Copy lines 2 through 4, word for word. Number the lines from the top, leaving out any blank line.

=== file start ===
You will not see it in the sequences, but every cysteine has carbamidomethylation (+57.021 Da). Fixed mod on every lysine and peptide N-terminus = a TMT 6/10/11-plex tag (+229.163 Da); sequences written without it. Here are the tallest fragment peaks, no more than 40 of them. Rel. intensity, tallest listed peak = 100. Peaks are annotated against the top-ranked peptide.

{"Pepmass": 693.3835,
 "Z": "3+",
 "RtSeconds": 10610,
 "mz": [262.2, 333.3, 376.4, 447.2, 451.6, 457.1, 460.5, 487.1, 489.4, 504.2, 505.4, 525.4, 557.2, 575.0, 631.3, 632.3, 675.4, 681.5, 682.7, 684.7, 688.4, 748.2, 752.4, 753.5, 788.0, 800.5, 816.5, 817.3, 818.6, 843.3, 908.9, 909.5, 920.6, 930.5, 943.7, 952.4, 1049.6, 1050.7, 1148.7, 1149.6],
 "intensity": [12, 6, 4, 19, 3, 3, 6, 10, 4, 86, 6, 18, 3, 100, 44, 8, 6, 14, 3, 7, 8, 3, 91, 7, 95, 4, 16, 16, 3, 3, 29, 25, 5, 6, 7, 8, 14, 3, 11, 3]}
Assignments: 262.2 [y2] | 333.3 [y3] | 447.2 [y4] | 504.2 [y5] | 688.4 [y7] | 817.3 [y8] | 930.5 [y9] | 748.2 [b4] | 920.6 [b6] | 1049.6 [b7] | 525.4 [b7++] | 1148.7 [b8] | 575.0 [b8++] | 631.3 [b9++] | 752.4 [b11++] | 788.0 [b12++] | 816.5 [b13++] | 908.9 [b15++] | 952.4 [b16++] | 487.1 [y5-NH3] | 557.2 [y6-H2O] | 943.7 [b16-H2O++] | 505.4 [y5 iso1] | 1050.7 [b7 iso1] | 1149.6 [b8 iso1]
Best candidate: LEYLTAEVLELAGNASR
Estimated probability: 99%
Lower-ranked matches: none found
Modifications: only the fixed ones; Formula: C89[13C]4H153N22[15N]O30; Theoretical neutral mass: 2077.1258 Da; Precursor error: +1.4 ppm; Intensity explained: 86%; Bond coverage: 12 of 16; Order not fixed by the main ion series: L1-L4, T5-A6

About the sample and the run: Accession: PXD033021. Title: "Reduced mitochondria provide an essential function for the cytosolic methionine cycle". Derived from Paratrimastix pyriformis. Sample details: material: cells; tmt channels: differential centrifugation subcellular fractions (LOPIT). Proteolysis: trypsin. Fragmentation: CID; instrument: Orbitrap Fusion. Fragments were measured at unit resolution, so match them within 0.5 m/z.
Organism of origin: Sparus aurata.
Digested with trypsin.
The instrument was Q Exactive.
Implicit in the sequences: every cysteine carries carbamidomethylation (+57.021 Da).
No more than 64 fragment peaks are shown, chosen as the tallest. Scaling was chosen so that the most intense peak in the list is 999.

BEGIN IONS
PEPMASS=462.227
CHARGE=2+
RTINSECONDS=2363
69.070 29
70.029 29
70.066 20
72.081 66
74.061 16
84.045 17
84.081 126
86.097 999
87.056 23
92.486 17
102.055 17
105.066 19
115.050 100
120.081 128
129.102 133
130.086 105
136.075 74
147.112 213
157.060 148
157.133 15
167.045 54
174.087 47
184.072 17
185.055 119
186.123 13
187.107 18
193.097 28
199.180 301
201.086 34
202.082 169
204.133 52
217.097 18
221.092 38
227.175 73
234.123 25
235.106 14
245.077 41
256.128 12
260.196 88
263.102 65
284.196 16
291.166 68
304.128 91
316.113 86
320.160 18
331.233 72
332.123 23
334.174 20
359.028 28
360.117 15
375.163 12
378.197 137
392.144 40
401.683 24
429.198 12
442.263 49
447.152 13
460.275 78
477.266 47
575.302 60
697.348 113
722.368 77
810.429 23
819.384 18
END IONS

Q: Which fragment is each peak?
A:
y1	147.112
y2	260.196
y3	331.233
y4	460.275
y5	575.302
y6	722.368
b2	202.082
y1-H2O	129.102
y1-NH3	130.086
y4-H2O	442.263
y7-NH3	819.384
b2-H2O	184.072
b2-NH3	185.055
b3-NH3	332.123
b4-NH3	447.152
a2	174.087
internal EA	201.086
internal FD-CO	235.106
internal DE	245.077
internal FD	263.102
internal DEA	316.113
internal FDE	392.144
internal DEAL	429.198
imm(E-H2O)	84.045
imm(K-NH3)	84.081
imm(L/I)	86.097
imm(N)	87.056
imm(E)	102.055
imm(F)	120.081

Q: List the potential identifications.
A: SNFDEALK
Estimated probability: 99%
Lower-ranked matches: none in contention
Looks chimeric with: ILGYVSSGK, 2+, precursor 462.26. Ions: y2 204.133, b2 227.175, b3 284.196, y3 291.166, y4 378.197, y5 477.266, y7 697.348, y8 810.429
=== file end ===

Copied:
{"Pepmass": 693.3835,
 "Z": "3+",
 "RtSeconds": 10610,